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May 2022

North of 49°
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A Return to the IBEW Family for Members
Keeping North America Safe

Most IBEW members don't have to worry about polar bears pestering them while they work. But for some members of Ottawa Local 2228, the big white bears can be a daily concern.

In March, Local 2228 negotiated an agreement with Nasittuq Corporation covering workers on the North Warning System installations along Canada's Arctic Circle border, reclaiming work that had belonged to IBEW members for decades. The agreement covers the 100 or so men and women who work all over the network: electricians to technicians, cooks to custodians — and polar bear monitors.

"Someone on bear watch is armed with a high-powered rifle to guard their fellow workers while they're out fixing equipment," said First District International Vice President Thomas Reid, who served NWS members for years as an international representative.

The NWS is a chain of 11 long-range and 36 short-range radar installations, designed to closely monitor military movement within North America's remote polar areas. Canada's contributions to this effort are part of the country's North American Aerospace Defense Command agreement with the United States.

"We've long represented these folks that service equipment to guard the north," said First District Lead Organizer Brett Youngberg. The defense network dates to the late 1950s when it was then called the Distant Early Warning System.

From about 1963 onward, as many as 400 station personnel, working for the stations' contractors, were continuously represented by Winnipeg, Manitoba, Locals 2085 and 1541. (Local 1541 was amalgamated into Local 2228 in 2017.)

In 1985, an agreement between Canada and the U.S. led to the creation of a modernized North Warning System. Workers' maintenance responsibilities and representation remained largely unchanged, thanks to Canada's historically strong successorship laws that helped union workers in a shop retain their union membership even if someone else came in and took control.

In 2000, the government of Canada started working with local indigenous populations to help them gain greater management involvement because the NWS installations are on Inuit land. Within a few years, the Department of National Defence had awarded a service contract to Nasittuq, an Inuit Canadian majority-owned corporation whose name means "looking out from a high place" in the eastern Canada Inuit language of Inuktitut.

But by 2014, successorship laws had gradually been watered down and the Conservative government led by Prime Minister Steven Harper awarded the NWS work to a new contractor — one that entered into an agreement with another union.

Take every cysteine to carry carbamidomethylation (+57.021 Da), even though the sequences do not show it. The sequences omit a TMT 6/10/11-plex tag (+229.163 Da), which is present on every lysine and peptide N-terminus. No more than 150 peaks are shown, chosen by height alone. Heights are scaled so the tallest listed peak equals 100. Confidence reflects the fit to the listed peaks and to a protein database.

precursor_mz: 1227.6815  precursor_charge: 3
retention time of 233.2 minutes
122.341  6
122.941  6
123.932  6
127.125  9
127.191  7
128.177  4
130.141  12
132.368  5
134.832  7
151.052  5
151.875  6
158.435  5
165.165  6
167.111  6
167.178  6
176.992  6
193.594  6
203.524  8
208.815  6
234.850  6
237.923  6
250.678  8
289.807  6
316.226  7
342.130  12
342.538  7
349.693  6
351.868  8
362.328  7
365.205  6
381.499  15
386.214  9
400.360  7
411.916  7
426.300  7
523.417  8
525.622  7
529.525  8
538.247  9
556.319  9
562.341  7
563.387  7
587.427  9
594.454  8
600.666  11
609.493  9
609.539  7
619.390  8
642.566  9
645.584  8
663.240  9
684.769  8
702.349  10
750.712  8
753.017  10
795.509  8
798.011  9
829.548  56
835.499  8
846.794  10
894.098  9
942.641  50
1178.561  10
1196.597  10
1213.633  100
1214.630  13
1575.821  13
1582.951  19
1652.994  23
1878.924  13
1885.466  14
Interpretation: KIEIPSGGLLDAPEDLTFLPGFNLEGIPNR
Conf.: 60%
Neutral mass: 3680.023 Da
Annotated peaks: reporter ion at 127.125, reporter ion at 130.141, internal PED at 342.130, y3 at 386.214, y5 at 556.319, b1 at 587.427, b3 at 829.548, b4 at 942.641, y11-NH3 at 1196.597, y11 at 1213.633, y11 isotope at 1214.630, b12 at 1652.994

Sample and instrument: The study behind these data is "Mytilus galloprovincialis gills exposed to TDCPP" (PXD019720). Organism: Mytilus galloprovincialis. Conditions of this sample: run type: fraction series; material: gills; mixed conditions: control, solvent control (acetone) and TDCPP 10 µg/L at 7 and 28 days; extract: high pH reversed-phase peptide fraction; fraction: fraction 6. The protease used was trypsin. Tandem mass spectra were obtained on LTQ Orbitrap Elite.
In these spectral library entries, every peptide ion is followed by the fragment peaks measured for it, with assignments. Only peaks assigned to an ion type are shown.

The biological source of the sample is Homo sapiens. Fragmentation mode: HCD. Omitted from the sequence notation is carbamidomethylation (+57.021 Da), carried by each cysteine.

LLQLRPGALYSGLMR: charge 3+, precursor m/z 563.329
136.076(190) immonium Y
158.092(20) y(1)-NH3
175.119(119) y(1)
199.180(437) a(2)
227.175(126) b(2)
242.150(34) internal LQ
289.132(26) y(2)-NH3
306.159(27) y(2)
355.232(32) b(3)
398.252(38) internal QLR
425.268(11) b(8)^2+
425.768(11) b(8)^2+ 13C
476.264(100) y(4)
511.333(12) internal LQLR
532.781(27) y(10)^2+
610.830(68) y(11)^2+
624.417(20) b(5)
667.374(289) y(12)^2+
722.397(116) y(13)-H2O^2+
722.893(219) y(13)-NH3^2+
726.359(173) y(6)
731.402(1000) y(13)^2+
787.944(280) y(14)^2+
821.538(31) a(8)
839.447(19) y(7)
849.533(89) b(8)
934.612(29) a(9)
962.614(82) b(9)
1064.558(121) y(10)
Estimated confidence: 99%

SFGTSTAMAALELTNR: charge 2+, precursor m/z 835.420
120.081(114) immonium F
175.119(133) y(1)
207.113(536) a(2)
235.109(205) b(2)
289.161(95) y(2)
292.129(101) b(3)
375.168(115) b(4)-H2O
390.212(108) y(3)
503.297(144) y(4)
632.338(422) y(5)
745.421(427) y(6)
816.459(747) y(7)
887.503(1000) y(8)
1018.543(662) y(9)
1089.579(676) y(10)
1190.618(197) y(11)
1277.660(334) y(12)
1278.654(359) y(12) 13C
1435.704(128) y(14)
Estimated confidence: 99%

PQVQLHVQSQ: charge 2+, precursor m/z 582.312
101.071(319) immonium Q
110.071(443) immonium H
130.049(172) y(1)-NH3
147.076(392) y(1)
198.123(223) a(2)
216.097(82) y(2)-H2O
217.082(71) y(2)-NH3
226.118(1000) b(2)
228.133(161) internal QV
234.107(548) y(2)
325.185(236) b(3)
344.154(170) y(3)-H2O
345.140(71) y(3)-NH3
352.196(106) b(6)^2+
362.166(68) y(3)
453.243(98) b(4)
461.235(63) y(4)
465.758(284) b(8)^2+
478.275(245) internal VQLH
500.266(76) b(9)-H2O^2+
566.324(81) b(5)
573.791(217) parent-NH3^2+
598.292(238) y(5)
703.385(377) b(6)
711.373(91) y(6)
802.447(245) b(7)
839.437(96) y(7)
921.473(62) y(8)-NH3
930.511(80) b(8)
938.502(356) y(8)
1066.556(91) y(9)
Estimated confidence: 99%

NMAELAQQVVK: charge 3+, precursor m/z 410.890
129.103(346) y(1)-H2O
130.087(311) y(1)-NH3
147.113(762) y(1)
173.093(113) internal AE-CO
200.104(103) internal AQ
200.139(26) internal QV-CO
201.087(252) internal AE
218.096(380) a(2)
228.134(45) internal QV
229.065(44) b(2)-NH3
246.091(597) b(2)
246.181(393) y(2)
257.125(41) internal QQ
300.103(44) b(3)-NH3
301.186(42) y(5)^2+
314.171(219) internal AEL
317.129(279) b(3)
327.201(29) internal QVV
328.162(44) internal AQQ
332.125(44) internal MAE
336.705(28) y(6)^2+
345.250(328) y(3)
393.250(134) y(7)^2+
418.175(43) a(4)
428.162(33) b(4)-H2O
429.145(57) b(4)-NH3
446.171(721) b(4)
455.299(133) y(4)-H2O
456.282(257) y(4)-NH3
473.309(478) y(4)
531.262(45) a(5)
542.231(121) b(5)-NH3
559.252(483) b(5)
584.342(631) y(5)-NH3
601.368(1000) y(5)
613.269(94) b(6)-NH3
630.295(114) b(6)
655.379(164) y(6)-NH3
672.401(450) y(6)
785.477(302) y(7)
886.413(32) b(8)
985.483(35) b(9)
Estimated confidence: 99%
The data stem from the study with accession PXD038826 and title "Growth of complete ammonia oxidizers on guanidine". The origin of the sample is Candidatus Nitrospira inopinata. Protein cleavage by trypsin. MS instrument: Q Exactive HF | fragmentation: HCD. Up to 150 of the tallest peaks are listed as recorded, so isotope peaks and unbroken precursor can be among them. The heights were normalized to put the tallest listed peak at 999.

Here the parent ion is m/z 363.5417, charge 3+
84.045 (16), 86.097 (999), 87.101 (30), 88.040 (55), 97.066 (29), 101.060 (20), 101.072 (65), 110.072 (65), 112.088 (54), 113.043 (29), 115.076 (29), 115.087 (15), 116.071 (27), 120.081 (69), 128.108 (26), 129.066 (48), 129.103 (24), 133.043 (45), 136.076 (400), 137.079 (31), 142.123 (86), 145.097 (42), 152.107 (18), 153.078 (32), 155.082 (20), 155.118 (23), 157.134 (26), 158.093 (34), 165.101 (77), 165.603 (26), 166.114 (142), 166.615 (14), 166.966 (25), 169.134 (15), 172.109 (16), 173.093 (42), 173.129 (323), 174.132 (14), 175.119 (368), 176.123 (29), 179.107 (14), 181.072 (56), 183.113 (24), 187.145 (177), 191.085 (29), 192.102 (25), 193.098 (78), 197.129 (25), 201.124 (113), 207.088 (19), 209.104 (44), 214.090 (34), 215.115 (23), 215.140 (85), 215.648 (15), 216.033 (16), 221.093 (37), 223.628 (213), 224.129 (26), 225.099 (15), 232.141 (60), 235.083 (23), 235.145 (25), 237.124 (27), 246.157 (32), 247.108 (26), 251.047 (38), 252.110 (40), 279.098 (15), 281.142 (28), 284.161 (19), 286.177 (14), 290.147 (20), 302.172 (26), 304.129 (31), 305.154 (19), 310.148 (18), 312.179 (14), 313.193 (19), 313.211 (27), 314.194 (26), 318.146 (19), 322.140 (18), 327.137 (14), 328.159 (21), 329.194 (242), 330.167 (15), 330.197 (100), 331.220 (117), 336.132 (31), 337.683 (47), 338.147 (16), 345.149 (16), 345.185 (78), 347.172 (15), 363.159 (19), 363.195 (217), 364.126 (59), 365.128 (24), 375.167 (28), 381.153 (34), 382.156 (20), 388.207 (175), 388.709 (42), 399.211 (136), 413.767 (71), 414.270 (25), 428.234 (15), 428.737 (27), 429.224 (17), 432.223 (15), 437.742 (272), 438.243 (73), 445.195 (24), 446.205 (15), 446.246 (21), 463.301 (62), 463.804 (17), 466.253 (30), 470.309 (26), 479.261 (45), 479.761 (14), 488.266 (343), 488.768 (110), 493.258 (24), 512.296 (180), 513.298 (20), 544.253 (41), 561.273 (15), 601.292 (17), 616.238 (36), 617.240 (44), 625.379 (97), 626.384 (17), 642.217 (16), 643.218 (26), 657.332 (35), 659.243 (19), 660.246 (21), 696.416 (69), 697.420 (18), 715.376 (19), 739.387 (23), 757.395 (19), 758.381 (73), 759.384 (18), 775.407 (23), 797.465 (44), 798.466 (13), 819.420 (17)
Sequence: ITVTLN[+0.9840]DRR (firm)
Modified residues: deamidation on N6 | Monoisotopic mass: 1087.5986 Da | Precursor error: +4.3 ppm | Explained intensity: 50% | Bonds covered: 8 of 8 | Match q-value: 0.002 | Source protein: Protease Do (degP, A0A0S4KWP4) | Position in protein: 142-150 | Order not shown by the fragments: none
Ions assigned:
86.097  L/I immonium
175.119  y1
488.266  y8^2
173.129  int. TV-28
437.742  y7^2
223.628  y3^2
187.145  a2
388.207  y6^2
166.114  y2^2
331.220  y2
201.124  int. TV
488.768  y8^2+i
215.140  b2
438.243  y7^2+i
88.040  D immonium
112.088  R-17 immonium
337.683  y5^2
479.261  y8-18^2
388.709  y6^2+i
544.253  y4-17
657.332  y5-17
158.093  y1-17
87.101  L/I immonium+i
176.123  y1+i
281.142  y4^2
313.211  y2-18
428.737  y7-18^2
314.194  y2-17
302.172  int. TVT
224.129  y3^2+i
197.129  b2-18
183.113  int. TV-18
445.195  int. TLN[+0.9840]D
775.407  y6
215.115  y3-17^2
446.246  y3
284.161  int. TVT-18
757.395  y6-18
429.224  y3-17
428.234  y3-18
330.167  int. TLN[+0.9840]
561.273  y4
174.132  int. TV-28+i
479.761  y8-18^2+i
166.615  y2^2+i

"That fight to keep the contract with the IBEW was expensive and frustrating," said Reid. But it wasn't the end of the road for the brotherhood, Youngberg said. "We maintained contact with those folks, and we put a lot of time and dedication into getting them back."

That tenacity, among other things, proved useful when the NWS maintenance contract came up for renewal this year.

"The Defence Department doesn't care who's doing the work as long as it's being done right," said Local 2228 Business Manager Paul Cameron. "When the contract came up for a bid, the department showed a clear preference for the service they'd gotten for years from IBEW members."

In March, the Government of Canada awarded Nasittuq a seven-year, $592 million contract to operate and maintain the NWS, with Cameron announcing that, thanks to help from the First District, Local 2228 had successfully negotiated an agreement with the contractor.

"Federal government is us," said Cameron, whose members also work with Nav Canada, the country's civil air navigation system, and several other federal government departments. "We're used to having members across the country," Cameron said.

While Local 2228 is based in Ottawa, Cameron noted that it has representatives who work out of Alberta and Quebec, too. "These Nasittuq members will be well served," he said.

Nasittuq is responsible for remote site operations including helipads, gravel runways, more than 100 buildings and over 300 bulk fuel storage tanks. The often weather-dependent work involves anything from maintenance and logistics support to air traffic coordination.

Given the work involved and its remote location, Reid added, "It was quite a challenge organizing them back with the IBEW. "I want to give some kudos to Brett, Paul and their team. I'm happy and excited to have this group back in the IBEW fold."


Ottawa Local 2228's new contract even covers people who watch for polar bears, such as the one pictured here in front of a radar dome.